A healthcare technology startup founded by two trainee doctors who are self-confessed “aviation nerds” has been given the backing of the UK Space Agency to help with the response to COVID-19.
Apian, part of the NHS Clinical Entrepreneur Programme, aims to establish a network of secure air corridors for electric drones to navigate via satellite-enabled GPS. Each drone will be able to carry COVID-19 samples, test-kits and PPE. Using drone technology will avoid courier call-out waiting times, free-up NHS staff, reduce unnecessary physical contact and minimise the risk of secondary transmission of the virus.
Apian’s “Project Dreadnought” will be based at Broomfield Hospital near Chelmsford. The hospital is part of Mid and South Essex NHS Foundation Trust and is supported by Anglia Ruskin University as the academic partner alon with SYNLAB and Pathology First, Skylift UAV, Flyby Technologies and Electric Aviation.
Startup to create new standards for drone use for NHS
Apian was founded by trainee doctors Hammad Jeilani and Christopher Law who are also Mid and South Essex NHS Innovation Fellows. Apian is installing dronepad infrastructure so its aircraft can take-off from and land onto hospitals, laboratories and warehouses. The startup is also creating new standards and best practice guidelines; written by the NHS, for the NHS.
Hammad Jeilani explained: “As doctors in training in Barts in London, we saw that there were logistical issues in the NHS. We thought ‘hang on a second, we could fix these with some innovative technologies’. And that was picked up by Professor Tony Young of the NHS Clinical Entrepreneur Programme who saw ‘it is a crazy idea, but let’s see if it can happen – and here we are.”
Both Jeilani and co-founder Christopher Law are self-confessed “aviation nerds” with a long standing interest in aerospace and space technologies.
“This all began back at school,” explains Jeilani. “We’ve had a long standing passion for the aviation and space industries and we’ve been following the innovations which were happening for a number of years quite closely and we saw it as at the forefront of innovation.”
“But combined with our medical knowledge at university we realized, that, actually, this innovation which is happening here in the aerospace sector in the space industry surely could be applied to the medical industry and surely we could benefit from that amazing technology as well. And that sparked the idea when we actually were looking at some of the disparities in health provision.”
COVID “accelerated project by a few years”
Apian’s co-founder Christophe Law said: “We were always were aviation nerds but medicine was always at our hearts.”
“Improved patient outcomes is really the key to our value and combining those two made the most sense. COVID accelerated our project by quite a few years. Now we are doing a project where you’re delivering items for clinicians and improving patient health outcomes through evidence based research.”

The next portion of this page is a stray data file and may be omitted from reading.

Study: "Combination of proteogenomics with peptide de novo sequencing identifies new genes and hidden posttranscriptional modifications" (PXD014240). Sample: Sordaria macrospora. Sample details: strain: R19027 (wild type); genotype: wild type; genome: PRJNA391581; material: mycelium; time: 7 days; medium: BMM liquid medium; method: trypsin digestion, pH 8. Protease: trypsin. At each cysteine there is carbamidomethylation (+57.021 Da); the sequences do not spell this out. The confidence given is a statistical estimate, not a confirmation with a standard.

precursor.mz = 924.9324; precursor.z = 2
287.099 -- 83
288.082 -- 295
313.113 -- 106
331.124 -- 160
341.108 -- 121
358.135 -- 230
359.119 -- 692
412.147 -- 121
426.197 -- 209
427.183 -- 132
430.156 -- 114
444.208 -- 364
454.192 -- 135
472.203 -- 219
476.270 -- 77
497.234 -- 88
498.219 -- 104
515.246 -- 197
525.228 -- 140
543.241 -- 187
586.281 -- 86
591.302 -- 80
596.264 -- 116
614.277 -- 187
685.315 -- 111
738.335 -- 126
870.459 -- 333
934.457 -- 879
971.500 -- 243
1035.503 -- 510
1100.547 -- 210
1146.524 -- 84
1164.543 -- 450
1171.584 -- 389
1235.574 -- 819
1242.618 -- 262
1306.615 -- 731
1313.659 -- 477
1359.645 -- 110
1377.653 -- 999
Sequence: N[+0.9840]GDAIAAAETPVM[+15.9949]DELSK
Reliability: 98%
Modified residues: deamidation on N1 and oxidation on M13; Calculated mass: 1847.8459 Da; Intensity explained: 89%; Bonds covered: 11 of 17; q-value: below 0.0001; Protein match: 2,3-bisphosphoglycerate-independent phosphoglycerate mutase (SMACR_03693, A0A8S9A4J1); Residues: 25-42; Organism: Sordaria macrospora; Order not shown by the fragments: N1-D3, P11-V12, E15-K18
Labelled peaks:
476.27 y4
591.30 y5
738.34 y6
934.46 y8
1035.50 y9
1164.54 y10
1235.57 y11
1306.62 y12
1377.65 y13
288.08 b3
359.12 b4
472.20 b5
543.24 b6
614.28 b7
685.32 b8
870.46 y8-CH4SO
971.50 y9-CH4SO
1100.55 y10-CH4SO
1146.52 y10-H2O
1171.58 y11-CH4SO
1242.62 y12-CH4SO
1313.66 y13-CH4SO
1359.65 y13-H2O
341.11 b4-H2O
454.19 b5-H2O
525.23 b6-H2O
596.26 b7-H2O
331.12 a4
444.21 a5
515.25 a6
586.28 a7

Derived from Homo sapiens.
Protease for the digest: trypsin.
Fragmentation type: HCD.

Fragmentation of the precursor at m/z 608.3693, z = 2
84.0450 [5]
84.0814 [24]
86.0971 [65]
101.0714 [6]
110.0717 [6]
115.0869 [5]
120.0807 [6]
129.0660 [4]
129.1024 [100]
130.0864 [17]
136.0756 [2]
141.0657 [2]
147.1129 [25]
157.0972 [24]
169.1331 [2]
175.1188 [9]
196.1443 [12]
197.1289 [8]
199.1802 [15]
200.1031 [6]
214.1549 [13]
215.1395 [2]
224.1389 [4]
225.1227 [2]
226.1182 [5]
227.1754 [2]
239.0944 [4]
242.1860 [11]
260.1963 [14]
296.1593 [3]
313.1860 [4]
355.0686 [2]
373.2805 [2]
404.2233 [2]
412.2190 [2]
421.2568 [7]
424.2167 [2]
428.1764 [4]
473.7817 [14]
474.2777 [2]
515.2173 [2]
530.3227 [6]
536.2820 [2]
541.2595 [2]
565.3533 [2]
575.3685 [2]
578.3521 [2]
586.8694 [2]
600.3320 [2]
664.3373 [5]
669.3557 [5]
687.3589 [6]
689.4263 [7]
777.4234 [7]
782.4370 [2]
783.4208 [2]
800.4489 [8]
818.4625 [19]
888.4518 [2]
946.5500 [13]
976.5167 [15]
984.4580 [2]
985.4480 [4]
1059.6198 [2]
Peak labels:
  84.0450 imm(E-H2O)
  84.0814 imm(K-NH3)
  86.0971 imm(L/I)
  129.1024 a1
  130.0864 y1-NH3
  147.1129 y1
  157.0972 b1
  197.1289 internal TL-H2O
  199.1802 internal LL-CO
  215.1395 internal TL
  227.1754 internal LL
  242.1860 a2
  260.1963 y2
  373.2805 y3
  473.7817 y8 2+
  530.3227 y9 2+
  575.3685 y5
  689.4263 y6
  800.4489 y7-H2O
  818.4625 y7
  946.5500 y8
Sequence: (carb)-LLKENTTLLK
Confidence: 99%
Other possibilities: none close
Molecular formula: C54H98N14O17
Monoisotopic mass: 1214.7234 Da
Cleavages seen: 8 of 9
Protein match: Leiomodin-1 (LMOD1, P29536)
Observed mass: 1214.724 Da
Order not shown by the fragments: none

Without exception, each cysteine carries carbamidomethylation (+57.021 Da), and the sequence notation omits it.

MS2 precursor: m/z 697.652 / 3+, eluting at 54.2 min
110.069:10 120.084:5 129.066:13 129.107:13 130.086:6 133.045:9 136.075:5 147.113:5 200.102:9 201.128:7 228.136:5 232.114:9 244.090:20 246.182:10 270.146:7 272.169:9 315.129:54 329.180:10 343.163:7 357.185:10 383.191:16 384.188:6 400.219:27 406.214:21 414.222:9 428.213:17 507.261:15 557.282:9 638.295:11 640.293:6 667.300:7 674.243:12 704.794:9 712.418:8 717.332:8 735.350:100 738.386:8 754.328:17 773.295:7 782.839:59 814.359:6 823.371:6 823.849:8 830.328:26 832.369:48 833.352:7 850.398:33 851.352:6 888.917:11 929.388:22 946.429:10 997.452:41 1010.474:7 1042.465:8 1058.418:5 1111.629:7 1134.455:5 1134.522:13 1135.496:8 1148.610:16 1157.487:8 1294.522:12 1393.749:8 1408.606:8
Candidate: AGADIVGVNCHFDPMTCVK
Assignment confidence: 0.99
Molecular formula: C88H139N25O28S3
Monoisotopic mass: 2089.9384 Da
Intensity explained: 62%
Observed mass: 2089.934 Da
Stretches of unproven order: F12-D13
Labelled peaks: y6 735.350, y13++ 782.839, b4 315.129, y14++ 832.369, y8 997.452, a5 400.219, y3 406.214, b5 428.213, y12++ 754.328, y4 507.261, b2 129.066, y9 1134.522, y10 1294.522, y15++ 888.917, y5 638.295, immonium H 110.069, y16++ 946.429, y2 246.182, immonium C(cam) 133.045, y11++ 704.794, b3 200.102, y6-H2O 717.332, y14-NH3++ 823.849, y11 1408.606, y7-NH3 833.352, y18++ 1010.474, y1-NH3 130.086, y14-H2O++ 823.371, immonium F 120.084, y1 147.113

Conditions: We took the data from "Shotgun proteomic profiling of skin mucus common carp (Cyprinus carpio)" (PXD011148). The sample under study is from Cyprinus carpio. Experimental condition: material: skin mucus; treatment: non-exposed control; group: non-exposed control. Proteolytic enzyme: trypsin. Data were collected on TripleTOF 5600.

Law added that as well as making vital deliveries, drone deliveries would also cut carbon emissions. “In this world, everyone is talking about sustainability and having cleaner way of delivering items, and what better way to do it then drone which are fully electric.”
Secure corridors to be created for NHS drone deliveries
Apian will scale the work from their drone trials by creating the UK’s NHS Air Grid (NAG), a network of secure air corridors designed to safely, rapidly and effectively enable drone delivery across the NHS. The startup is creating these corridors by working closely with the Civil Aviation Authority, UK Space Agency and the emergency services.
Apian will provide the interface between the healthcare and drone industries creating a more demand driven, just-in-time system for delivering smarter, faster, cleaner healthcare. Its goal is to use evidence-based research to show how drones can improve care pathways and level-up health outcomes.
While Apian’s current task to rapidly deliver COVID-19 samples and PPE is in line with both Government and NHS priorities, NHS England anticipates that the recovery-phase of this pandemic can significantly benefit from drones delivering other medical payloads including equipment, medications, blood packs and more. Investing in the solution will continue to provide the NHS with an enhanced logistics system even after the pandemic is behind us.
Earth Observation learning platform also backed by UK Space Agency
Also being backed today is the delivery of a remote platform for Earth Observation learning. The collaboration, led by the University of Edinburgh, builds on the Earth Blox (Quosient Ltd) cloud-based software for harnessing planetary-scale satellite-intelligence.
The collaboration will provide distance learning support to students who would have been studying Earth Observation science. Earth Observation students will be our next generation of climate change specialists, weather forecasters and digital pioneers.
Earth Observation courses involve frequently being in a laboratory and completing practical exercises, and the funding will help make this possible from home – providing students at four participating universities with remote access to vast quantities of satellite data.
The projects – set to receive £1.3m of funding – have been selected as part of a joint initiative between the UK Space Agency and the European Space Agency (ESA) which has already provided one round of funding in July, worth £1.1 million, to companies developing space based solutions for issues created by COVID-19.